Following on the heels of widespread outcry over Thursday’s executive order rolling back key sections of the Affordable Care Act, or Obamacare, Connecticut Attorney General George Jepsen announced late on Friday that he will join other Attorneys General in a lawsuit designed to retain the subsidies that millions of lower-income families have used to cover deductibles, doctors’ visits and prescriptions.
California Attorney General Xavier Becerra said the suit will be filed in the federal court for California’s Northern District. Other Attorneys General indicating support of the measure include those in Massachusetts and Kentucky.
“President Trump’s latest action is tremendously mean-spirited,” Jepsen said in announcing the move. “It will result in real damage to working families. It’s a shame he’s doing it on the backs of working Americans.”
Earlier, Gov. Dannel Malloy, Lt. Gov. Nancy Wyman and Connecticut’s senators were among Democratic officials denouncing the executive order. The administration says the executive order will lead to developing policies to increase health care competition and choice to improve the quality of health care and lower prices.
Opponents said the order – which comes in the wake of several high-profile failures by Congressional Republicans to alter or replace the Affordable Care Act, or Obamacare — could destabilize the law by siphoning off younger and healthier Americans from the exchanges and raising insurance premiums for older, sicker Americans for whom the law has protections.
“This executive order is yet another attack on affordable health care for Americans,” said Malloy, adding that it was “yet another effort to destabilize the individual insurance marketplace.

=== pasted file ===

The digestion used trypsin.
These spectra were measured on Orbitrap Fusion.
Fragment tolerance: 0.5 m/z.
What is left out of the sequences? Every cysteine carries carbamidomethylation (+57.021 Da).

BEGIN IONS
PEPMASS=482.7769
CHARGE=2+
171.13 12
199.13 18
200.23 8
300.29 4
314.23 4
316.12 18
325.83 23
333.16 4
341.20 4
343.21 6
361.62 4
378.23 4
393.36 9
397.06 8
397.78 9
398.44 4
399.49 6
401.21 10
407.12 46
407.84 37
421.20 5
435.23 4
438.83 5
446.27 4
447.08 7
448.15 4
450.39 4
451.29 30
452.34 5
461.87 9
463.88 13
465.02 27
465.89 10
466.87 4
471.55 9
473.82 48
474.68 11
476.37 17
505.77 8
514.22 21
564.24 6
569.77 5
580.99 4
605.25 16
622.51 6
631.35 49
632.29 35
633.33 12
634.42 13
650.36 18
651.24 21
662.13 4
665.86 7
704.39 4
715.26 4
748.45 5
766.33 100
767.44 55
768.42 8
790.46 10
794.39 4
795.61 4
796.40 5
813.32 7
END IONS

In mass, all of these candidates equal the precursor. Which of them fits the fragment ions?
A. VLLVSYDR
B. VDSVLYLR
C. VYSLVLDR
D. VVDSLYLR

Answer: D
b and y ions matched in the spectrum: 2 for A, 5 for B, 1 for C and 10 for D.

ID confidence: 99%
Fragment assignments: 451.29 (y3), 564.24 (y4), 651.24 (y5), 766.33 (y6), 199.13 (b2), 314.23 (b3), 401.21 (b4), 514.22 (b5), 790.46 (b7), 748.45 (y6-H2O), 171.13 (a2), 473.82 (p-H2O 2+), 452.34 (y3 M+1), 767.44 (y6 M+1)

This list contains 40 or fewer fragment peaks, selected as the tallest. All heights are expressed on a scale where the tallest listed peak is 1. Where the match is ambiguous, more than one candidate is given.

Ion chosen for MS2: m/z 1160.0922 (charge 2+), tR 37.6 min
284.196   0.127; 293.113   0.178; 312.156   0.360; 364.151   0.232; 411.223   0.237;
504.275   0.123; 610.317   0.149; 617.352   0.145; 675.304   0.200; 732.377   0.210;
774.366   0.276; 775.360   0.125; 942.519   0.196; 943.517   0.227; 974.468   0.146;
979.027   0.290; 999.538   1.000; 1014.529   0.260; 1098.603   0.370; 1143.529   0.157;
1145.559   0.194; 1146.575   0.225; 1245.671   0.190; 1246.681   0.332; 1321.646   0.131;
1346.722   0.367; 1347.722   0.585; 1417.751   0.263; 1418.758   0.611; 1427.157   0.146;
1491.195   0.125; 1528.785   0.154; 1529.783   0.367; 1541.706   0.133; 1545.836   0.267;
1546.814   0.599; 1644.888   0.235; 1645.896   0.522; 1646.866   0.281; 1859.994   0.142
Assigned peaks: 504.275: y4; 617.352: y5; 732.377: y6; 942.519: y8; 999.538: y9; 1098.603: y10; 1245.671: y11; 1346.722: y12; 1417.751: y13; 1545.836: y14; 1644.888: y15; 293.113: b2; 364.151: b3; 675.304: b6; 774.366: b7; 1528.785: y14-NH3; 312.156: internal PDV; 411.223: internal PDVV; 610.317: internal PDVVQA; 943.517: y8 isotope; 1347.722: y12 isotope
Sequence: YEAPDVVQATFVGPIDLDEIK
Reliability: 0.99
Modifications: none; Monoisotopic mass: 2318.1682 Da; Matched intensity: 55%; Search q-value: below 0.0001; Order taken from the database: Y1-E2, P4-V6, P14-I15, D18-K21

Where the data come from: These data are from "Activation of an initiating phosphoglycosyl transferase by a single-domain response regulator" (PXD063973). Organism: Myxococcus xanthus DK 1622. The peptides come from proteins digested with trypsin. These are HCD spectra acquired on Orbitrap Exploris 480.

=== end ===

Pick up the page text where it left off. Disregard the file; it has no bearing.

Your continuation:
“Sabotaging the Affordable Care Act will cause real harm to people,” said Malloy, “and it is infuriating that these assaults will not stop. We implore Congress and the president to constructively engage with states to fix and strengthen the law rather than conspiring for its failure.”
Lt. Gov. Wyman, who chairs the board of the state’s health insurance exchange, Access Health CT, called the executive order “an end-run around the Affordable Care Act, a law that millions of Americans have come out to defend every time Congress tried to repeal it. Americans have made it clear that they want to fix the ACA, not end it.”
“The newest repeal incarnation by the Trump administration will threaten health care for thousands of residents in Connecticut and make it harder for insurers to do business – exactly the opposite goals we’ve worked toward in our state and in states throughout the country,” Wyman added.
Sen. Richard Blumenthal called the order “yet another flawed façade that promises more coverage while delivering far less. If the Administration is intent on improving health care, they owe the American people a concerted effort to repair our current system, instead of weakening it through continued disruption of the insurance marketplace.”
Sen. Chris Murphy called the executive order “a cruel, backdoor way to strip health benefits from Connecticut families.”
The Trump order will not take effect in time to affect open enrollment in health insurance plans for 2018, which in Connecticut runs from Nov. 1 through Dec. 22.
“The President’s announcement that the administration cannot make the cost-sharing reduction payments to the insurance carriers for the cost-sharing reductions — commonly referred to as the CSRs — will not change the health insurance plans or rates offered through Access Health CT for 2018,” said AHCT CEO Jim Wadleigh. “The CSR plans will continue to be available to eligible consumers.
“The majority of our customers will not be impacted because they qualify for premium tax credits — which are separate and distinct from the CSR’s, and not impacted by this announcement — as these premium tax credits mitigate the effect of the premium increases,” Wadleigh continued. “Customers eligible for financial help through premium tax credits will see very small increases to their portion of premium, and in some cases their portion of premium may be smaller for next year.”
AARP Executive Vice President Nancy LeaMond also blasted the executive order.
“CSRs provide critical financial help for nearly 6 million people with modest incomes, including for more than 2 million older Americans, to afford the health insurance they need,” she said. “Discontinuing these subsidies will further destabilize the insurance marketplace, significantly increase families’ premiums, and cause people to lose coverage.”